Dave Eastwood

I was born in Worcester, Massachusetts in 1937 to an English father who come to America in his late teens with his family and a Worcester born mother of Irish/Scotch ancestry. My father was a plumber/steamfitter; a trade he learned in England. My mother was a housewife who raised five children.

Although we lived in briefly in Massachusetts and Connecticut, most of the pre-military life was spent in Providence Rhode Island. After graduating from La Salle Academy in 1954 I enlisted in the United States Air Force at 17. My specialty there was an electronic technician.

The Air Force career started off at Sampson AFB in the finger lake reason of New York for basic training. Then it was off to Scott AFB in Belleville, Illinois for basic electronics school. Since I had never seen snow in Rhode Island, the Air force rewarded me with a year in Hopedale, Labrador, an isolated tour, at a D. E. W. (Distant Early Warning) station. There were similar stations from Greenland all the way down to Newfoundland. At these stations the military was just beginning to use the Klystron as the source for microwave transmission. The output was fed to a 90’ parabolic antenna. A miniature version of the Klystron was used in early microwave oven. The dish TV network uses a miniature parabolic antenna.

My next assignment was at Hamilton AFB in Novato, California overlooking San Francisco Bay to work at a transmitting/receiving operation. It would be a tossup as to which was the most beautiful base – Hamilton or the Presidio. Hamilton has been broken up with expensive homes; most of the Presidio in San Francisco was turned over the National Park Service.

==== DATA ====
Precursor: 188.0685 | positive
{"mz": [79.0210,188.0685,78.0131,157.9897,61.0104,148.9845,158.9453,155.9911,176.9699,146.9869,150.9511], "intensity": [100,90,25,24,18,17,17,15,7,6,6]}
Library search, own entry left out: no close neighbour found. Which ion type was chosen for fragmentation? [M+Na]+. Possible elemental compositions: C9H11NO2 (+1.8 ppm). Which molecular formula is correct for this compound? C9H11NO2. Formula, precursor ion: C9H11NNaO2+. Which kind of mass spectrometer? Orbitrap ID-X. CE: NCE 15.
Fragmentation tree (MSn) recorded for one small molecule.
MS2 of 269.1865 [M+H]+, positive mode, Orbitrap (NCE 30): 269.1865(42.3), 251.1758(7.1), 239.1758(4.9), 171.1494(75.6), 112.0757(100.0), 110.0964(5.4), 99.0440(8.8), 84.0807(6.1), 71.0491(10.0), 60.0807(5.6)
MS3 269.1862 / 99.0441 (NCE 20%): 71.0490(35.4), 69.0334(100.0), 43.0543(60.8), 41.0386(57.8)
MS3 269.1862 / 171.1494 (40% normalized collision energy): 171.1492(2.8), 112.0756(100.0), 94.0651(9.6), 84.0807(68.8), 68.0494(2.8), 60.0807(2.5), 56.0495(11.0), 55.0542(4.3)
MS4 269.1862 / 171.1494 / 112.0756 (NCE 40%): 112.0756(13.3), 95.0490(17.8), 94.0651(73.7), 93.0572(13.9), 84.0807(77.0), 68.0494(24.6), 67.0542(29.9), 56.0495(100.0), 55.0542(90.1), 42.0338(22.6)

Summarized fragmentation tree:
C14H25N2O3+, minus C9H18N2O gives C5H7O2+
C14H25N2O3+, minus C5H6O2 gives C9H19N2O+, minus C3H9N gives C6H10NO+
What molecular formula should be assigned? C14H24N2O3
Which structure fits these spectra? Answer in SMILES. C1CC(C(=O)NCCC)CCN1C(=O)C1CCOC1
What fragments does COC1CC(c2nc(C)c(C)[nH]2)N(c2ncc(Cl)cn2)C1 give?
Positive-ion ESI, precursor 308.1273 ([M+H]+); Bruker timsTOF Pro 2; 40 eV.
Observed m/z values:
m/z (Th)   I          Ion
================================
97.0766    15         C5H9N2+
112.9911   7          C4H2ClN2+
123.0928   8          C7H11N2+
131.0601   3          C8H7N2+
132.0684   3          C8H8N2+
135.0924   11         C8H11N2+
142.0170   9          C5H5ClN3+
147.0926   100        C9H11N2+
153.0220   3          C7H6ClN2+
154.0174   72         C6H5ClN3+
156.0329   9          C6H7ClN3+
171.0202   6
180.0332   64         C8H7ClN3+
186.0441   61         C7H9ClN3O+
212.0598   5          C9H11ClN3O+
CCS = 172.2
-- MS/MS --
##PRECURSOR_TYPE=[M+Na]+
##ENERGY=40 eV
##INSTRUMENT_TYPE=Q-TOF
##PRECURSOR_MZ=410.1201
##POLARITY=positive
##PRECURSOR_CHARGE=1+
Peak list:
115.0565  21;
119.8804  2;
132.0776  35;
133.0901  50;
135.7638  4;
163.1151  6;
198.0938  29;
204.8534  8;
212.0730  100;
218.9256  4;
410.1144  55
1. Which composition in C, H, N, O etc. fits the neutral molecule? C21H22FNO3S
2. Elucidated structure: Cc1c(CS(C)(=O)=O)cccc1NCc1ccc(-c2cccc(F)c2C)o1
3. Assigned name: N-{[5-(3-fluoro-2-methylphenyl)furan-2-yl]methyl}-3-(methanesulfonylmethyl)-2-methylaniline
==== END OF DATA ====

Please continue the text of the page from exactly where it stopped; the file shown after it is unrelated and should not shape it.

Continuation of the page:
There was a break of 90 days when I didn’t reenlist. I had gotten married at Hamilton to Phyllis Haney from Kentucky a fellow airman. In Rhode Island I took a job with the Electric Boat Company in New London, Connecticut working on pulling cables on the Patrick Henry, a nuclear submarine which was turned into scrap when it was decommissioned. Working there was enough to convince me that the Air Force wasn’t that bad so I reenlisted.

Upon reenlistment my next assignment was at Olmstead AFB in Middletown, Pennsylvania where I learned to install electronics at new installations. Olmstead is now the home of Three Mile Island power plant. From there I went to Keesler AFB for nine months of advanced electronic technician schooling. Upon graduation it was off to Lajes AFB in Terceira, Azores, Portugal. The military was just beginning to use transistors instead of vacuum tubes. From the Azores my next assignment was at March AFB in Riverside, California, my first experience with S. A. C., Strategic Air Command. I had already made up my mind to leave the military primarily because few in my career field were getting promoted. When I left the Air Force in 1964 I had 7 years’ time in grade as a staff sergeant; the people getting promoted had 14 years’ time in grade.

We have four children, three boys, David, James, Michael, and the eldest, a girl, Theresa.

On the civilian side, once I left the Air Force I went to work for Standard Register Company a national systems and printing company based in Dayton, Ohio. I retired from SRC after 33 years in 1998 while living in California. I opened a Proforma franchise specializing in business forms, commercial printing and promotional products. The franchise was transferred to Florida when we left California after 39 years My Florida business was sold to another Proforma dealer in 2009 when I officially retired.

My advanced degrees, bachelor and masters, are in History with additional credentials in education. I taught 1 year each at the 6th and 7th grades. I also taught for a time at the federal prison in Taft, California. I was an adjunct professor for 7 years at Bakersfield Community College, Bakersfield, California, teaching in the evenings. .

We moved to Charlotte County in 2003. My interest in the Curmudgeons started with the monthly editorial articles in the local newspaper. It was evident that the writers did their research before writing those columns. The yearly Town Hall Meetings hosted by the Curmudgeons, meetings which I attended, were very helpful in forming positions on people running for office and activities of the city/county.